• Under the current law, and in order to protect older employees, certain employees are entitled to count an additional employ-ment month for each month of employemploy-ment actually commenced after the employee attains 45 years of age (when calculating the employment period). These rules will be revoked by the proposed changes. This will
effect calculation of the period of employ-ment with respect to: (i) order of priority; (ii) priority right to re-employment; (iii) priority right to an employment with extended working hours; and (iv) damages under Section 39 of the Employment Protection Act. In addition, when calcu-lating damages under Section 39 of the Employment Protection Act, the raised level of damages for employees over 60 years of age will be revoked. The argument put for-ward for this latter change is that the present rules may conflict with the upcoming prohi-bition against age discrimination (a govern-ment bill on such a prohibition is expected before the end of 2007).
• Employees who receive so-called special employment support (Sw: särskilt anställ-ningsstöd) will no longer be exempted from application of the Employment Protection Act. However, this will only apply for per-sons employed as of 1 July 2007 or later. We will revisit this matter in a coming Newsletter.
Contact person: Advokat Maria Gill, e-mail: firstname.lastname@example.org
Boycott of small companies in an
attempt to procure collective
Under Swedish law, employee associations and employers’ associations are entitled to take organised actions unless otherwise stipulated by law or agreement. The Co-determination in the Workplace Act (Sw: lagen om medbestämmande i arbetslivet) imposes an obligation of peace (Sw: fredsplikt) on the parties following the signing of a collective bargaining agree-ment. A party to a collective bargaining agreement is normally prohibited from taking organised actions against the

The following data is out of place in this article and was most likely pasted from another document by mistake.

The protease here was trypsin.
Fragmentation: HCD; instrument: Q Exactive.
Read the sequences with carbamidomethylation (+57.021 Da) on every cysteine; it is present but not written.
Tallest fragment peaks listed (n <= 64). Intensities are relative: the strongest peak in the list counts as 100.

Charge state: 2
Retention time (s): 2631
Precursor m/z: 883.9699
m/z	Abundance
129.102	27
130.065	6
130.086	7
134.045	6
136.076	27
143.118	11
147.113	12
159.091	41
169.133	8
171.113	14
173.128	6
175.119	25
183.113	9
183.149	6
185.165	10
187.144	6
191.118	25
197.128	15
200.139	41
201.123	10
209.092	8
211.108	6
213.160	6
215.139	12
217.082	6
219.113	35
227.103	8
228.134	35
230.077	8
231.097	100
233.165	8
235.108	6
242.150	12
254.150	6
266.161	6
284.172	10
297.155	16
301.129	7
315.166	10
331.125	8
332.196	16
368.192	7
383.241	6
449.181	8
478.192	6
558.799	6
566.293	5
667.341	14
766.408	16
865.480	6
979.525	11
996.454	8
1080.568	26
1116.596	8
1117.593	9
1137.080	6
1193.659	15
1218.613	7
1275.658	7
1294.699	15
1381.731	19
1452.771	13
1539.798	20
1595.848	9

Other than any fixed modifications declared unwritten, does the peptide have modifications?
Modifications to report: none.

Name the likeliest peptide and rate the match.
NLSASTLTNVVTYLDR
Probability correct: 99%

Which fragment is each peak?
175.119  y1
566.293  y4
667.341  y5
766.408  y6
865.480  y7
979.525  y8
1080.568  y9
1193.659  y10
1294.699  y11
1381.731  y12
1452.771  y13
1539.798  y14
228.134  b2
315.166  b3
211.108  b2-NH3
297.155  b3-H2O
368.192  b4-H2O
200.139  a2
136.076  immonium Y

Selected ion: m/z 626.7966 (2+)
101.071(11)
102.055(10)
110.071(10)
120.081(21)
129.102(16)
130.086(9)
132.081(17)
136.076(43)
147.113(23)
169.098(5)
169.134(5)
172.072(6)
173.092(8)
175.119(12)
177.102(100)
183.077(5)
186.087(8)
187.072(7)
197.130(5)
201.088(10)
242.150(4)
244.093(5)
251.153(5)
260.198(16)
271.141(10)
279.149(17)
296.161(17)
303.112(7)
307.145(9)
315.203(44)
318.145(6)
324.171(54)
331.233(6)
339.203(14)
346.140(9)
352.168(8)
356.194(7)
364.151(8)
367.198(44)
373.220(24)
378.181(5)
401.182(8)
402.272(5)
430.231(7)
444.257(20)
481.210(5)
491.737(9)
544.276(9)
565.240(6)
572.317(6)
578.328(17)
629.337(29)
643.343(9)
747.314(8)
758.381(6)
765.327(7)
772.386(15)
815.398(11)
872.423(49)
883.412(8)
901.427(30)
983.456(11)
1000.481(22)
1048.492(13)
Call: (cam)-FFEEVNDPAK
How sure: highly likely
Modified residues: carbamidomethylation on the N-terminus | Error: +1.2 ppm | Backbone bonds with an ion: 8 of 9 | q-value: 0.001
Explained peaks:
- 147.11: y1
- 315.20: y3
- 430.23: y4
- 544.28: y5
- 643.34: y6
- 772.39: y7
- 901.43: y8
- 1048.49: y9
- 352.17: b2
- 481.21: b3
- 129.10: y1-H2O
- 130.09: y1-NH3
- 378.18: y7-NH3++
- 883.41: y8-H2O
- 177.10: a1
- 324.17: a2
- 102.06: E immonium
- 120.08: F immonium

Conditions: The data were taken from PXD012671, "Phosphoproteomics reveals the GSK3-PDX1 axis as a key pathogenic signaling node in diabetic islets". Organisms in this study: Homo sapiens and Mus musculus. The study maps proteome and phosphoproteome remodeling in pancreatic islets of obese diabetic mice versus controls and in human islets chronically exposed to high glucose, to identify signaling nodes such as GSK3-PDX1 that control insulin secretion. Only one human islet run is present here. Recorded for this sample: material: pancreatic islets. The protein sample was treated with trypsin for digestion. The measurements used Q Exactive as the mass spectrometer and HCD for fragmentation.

counter-party. The peace obligation only applies to parties of a collective bargaining agreement. Thus, a company which is not bound by a collective bargaining agreement may be exposed to organised actions by a trade union which wishes to enter into a collective bargaining agreement with that company. The company may also be ex-posed to considerable sympathy actions by other trade unions. It is permissible for a party (including those bound by a collective bargaining agreement) to take actions to support another party in a permitted primary conflict.
In the last few months there have been several cases which have received con-siderable attention in the media where unions have acted against small businesses in an attempt to procure their entry into collective bargaining agreements:
• In Gothenburg, a union has boycotted a small restaurant business with only a few part-time employees, none of whom are members in the union. The young owner has now decided to sell the business instead of signing a collective bargaining agreement. • In Kristianstad, the Union of Commercial Employees (Sw: Handelsanställdas för-bund) has issued a boycott against a cos-metic store, which has resulted in the em-ployer entering into a collective bargaining agreement.
• In Smålandsstenar, the Swedish Forest and Wood Trade Union (Sw: Skogs- och trä-facket) has recently terminated a boycott of almost four months against two pallet manufacturers. The companies avoided entering into collective bargaining agree-ments by promising that their employees would be entitled to employment terms which were at least as beneficial as those stipulated under the agreements. Under the